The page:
Unflappable Price the best goalie in Habs history
This week, Carey Price carved out another spot for himself in the Montreal Canadiens’ record book when he passed Hockey Hall of Famer and Habs' legend Patrick Roy for second on the storied franchise’s all-time wins list. Beating the Boston Bruins on Saturday gave Price career regular-season win No. 290 as a Canadien.
Naturally, people are going to want to compare the two. And while it’s certainly true any team would be blessed in the extreme to have employed either Price or Roy, if you were forced to choose one, who would you pick?
For me, it would be Price. And I say that in total and complete acknowledgement of everything Roy achieved, both in Montreal and in his eight subsequent seasons with the Colorado Avalanche. Roy has four Stanley Cup rings clogging his ears, three Conn Smythe Trophies to his credit, three Vezina Trophies on his mantle, and was named to the NHL’s First All-Star Team four times. When it comes to accumulating accolades, Roy has few peers, and even fewer in the NHL’s goaltending community.
But as the hockey world has changed under the salary cap, so too have the situations NHL goalies have to operate in. And ultimately, I think that’s where Price comes out looking better than Roy in the modern age. Over the dozen years Price has played in Montreal, he’s shown the patience of Job, both on the ice and off of it, in a manner that has always served the team more than himself. Most notably, Price has kept his temper when the Habs went through three GMs and multiple new blueprints for success, whereas Roy went nuclear a mere 40 days into working under only the second NHL GM he’d ever known.
(Granted, that second GM was Rejean Houle, who dealt Roy to Colorado in one of the worst trades in league history, so clearly, Roy knew something was rank in Denmark.)
Price may not have any Cup rings to dazzle you with, but he’s a tremendous soldier, and one you’d always want to build a team around. He’s gritted his teeth and kept working hard even when GM Marc Bergevin traded away his good friend and star defenseman P.K. Subban. He maintained his composure through the “Price vs. Jaroslav Halak” Era, and proved then-GM Pierre Gauthier made the right decision. No matter the trajectory Montreal found itself on, Price was happy simply to be a part of the group. You never got the sense his ego was somehow affecting the steering of the ship, and I don’t think the same is true of Roy.
Again, this isn’t to say I wouldn’t be happy to have Roy between the pipes for my side. The emotion that drove him to stomp around the Canadiens’ bench like a masked mastodon that fateful night in December of 1995 was probably what made him as successful as he was. But there’s something to be said for constant calm in the face of any storm. Price’s unflappability is what you want out of goalies. Regardless of the situation, regardless of whether or not he’s particularly pleased with a move his GM has made, Price has skated out to Montreal’s net and performed to the best of his terrific ability. He deserves credit for that.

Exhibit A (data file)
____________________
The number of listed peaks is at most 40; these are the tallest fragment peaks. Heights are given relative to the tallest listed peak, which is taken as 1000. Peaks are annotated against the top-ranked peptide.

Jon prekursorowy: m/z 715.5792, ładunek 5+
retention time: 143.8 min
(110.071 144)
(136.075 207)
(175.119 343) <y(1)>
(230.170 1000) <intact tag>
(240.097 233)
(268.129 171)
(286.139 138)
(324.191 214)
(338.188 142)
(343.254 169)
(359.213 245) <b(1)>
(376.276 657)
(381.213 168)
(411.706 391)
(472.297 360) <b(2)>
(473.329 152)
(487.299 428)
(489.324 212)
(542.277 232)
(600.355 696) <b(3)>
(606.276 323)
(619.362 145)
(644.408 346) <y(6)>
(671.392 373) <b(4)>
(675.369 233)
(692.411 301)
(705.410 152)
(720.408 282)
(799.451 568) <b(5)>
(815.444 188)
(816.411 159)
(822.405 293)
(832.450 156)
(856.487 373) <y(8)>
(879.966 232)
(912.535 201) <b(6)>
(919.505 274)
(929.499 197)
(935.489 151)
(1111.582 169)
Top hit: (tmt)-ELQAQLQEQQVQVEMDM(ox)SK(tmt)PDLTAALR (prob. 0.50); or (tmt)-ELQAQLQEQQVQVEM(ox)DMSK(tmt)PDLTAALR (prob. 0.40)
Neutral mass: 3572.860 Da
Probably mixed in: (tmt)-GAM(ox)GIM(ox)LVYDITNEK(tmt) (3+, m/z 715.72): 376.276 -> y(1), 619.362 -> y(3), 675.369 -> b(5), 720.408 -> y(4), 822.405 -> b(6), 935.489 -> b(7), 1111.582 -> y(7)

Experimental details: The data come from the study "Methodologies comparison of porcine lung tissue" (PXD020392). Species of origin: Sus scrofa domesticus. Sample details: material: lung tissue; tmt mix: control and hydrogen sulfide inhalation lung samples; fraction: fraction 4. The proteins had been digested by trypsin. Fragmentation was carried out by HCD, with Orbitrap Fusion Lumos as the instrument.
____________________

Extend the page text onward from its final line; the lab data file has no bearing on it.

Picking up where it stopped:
Besides, it’s harder to win in today’s NHL. There are more teams battling for a championship than when Roy was in his prime. But Price still has a number of honors to his name. He led Canada to an Olympic gold medal at the 2014 Sochi Games - being voted the tournament’s top netminder - and in 2015 he won his first Vezina and first Hart Trophy.
Roy never won a Hart - which isn’t a slander on his play as much as it is a recognition of the talent he had surrounding him in Montreal and Denver. Price, meanwhile, has played on many different types of teams: mediocre ones; ones that made it to the Eastern Conference Final; and even a couple that didn’t make the post-season. It’s not his fault Canadiens' management has bungled what could have been a year-in, year-out Cup contender. Nothing that Bergevin has done has chipped away his talent level.
That’s part of what makes it so difficult to truly judge which of the two is better. Roy existed in a smaller, less watered-down NHL. And he had GMs in Serge Savard and Pierre Lacroix who assembled some of the better squads in the history of the game. Roy benefited from that, undoubtedly. Compare some of the defense corps that Roy played behind with those that Price had in front of him and you get an even better appreciation for Price’s save percentages over the years.
You can’t blame Price for the caliber of his teammates or the follies of management. In the end, if you’re a Canadiens fan, all you can do is be thankful that Roy was a central component of your team’s glorious past, and that Price has been in your team’s net for more than a decade and likely will remain there for at least eight more years.
If you have to make a choice between the two best goalies of a team’s modern day, you’re going to wind up with an outstanding choice in Montreal. And that’s more than most NHL franchises can say.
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